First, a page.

Alyson Mosquera Dutemple


Jen Mei Soong

They’re Called Giblets When They Are Packaged in the Cavity Like That

Alyson Mosquera Dutemple

“Moving deeper into her territory, the hunter zeroes in on her target, injured and separated from the pack. Predator and prey ready themselves to begin their delicate dance of—”
          “Will you shut up?” Marnie isn’t having it with my wildlife commentary today, but I push a little further because I feel I’ve really nailed my David Attenborough.
          “To begin their delicate dance of …” I start again, but Marnie kicks me under the gravy station. Everything on the table shakes. Our evening cooking instructor, who I secretly believe to be impressed with my running impersonations, shoots us both a look. I grip Marnie’s elbow and lower my voice.
          “Tell me how this isn’t a predator-prey situation? That woman is literally tearing the organs out of that poor, defenseless creature.”
          “They’re called ‘giblets’ when they are packaged in the cavity like that. And they’re meant to be removed. Pay attention.”
          A dainty netting of innards emerges from the bird into the gloved hand of the instructor and I think, there are worse indignities to suffer but for the life of me I can only come up with one.
          After the gravy has simmered, after Marnie pouts at me for burning the butter instead of melting it, for not whisking the roux well enough, for making one too many jokes about the hilarity of the word “giblets,” after Marnie spends the better part of our class’s communal “Thanksgiving In July!” meal pointedly picking out little balls of clotted cornstarch and lining them up on the paper tablecloth in front of us, she tells me she’s decided to stop signing up for cooking lessons with me.
          I feign shock, though I am, in fact. Truly. These community classes were Marnie’s idea. These sweaty Tuesdays spent recreating family meals with lonely strangers in cavernous gymnasiums, all her. If I had my druthers, we’d be spending our newly unattached time at a wine bar pouring pinot down our gullets, fattening ourselves up for our next husbands, ones that wouldn’t leave us.
          “Well, joke’s on you!” I tell Marnie, breaking a plastic tine off my fork on a brick of Ronald’s corn bread. Ronald is the only other participant who signs up for all the Tuesday classes, which means every six weeks we have to politely taste whatever Ronald prepares and remember why he needed culinary help to begin with. “I never wanted this for us.”
          But Marnie only gazes inscrutably into the cranberry sauce, which, I think in a moment of pettiness, is the same self-conscious crimson her neck becomes when splotchy with hormones, or excitement, or anger. I’ve seen Marnie angry plenty of times. We’ve known each other forever. Our husbands were—are—best friends. Doing everything together, they’d joined the same health clubs, vacationed at the same beach resorts, coordinated the years they left us. There are certain things that bond you to a person, intimate things, ugly things that you can’t unsee, or yank out of a relationship. I want to tell Marnie I could help her with the hurt. That even though she never talks about it, I understand exactly how she feels. How hard it is to sleep since the divorce, how I too haven’t dreamed in months. I want to tell her that if you really commit yourself to it, you’re almost certain to find a nature documentary on television, on some streaming channel in the middle of the night, and that even though they are brutal to watch, sometimes, if you keep at it, the gentle voiceover can almost feel like an invisible someone lying beside you, murmuring in your ear, easing for a moment the stuffed-up sadness of your over-crammed heart.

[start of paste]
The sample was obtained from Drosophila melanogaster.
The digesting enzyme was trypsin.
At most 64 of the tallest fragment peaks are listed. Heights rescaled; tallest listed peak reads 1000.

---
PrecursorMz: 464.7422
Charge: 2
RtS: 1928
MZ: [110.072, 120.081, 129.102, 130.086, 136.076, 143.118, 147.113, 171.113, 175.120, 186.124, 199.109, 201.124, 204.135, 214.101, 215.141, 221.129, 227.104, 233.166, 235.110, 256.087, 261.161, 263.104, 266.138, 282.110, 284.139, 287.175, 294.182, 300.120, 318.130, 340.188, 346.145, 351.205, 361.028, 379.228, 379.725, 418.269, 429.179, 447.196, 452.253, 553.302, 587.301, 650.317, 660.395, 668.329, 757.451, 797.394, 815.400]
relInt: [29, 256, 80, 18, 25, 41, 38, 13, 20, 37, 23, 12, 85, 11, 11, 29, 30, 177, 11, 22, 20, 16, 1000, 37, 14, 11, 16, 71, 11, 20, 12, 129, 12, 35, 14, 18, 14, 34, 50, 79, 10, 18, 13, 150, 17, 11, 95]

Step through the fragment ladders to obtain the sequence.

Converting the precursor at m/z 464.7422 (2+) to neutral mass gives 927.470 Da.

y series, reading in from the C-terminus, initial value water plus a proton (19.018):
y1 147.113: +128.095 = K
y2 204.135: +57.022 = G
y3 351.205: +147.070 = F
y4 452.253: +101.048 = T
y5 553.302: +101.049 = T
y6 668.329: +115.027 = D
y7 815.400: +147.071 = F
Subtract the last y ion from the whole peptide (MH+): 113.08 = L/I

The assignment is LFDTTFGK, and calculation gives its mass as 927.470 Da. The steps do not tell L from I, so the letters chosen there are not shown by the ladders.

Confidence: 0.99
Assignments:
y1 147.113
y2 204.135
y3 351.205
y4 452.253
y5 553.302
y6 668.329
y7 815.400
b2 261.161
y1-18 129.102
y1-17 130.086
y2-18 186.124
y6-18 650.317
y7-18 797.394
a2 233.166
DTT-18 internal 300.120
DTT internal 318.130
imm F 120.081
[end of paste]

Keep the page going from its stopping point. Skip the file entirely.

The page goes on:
Outside the gym, the moon has started to edge the sun out of the sky, but through the windows, the tall weeds sprouting up through the blacktop still shimmer in the last of the day’s heat. “Marnie,” I say because I want her to see it, to feel it, the beauty of those ugly things, that territorial moon. “Can you stand it?” But Marnie has gone and struck up a conversation with sorry old Ronald, going out of her way to compliment him on his corn bread and to keep touching the wilting curls of her hairdo. And Ronald has gone and slid himself closer to Marnie, his arm casually hooked around her chair. “Can you stand it?” I try again, but my voice gets swallowed by the giant air conditioner unit above us roaring to life. We all stop and look up at the ceiling, and Ronald whispers something to make Marnie laugh like a damn hyena, and in that laugh, in that absolute riot of it, I feel the weight of every sixth Tuesday of the rest of my life. Marnie’s neck glows red around her collar, even though the cold air is now whipping up the tablecloth around us making all the plastic plates flap in the breeze. Even though the bones and the gristle of our feast are quivering in the rush. Even though all the little cornstarch balls are rolling away from us in a long, sad stampede to the floor.

Alyson Mosquera Dutemple‘s work has appeared in Colorado Review, Alaska Quarterly Review, Salamander, Passages North, and Cincinnati Review’s miCRo series, among others. She is a 2023 Adroit Fiction Mentor and a 2022 runner-up for the Flannery O’Connor Award for Short Fiction. Alyson teaches and edits in New Jersey. Find her on socials @swellspoken and at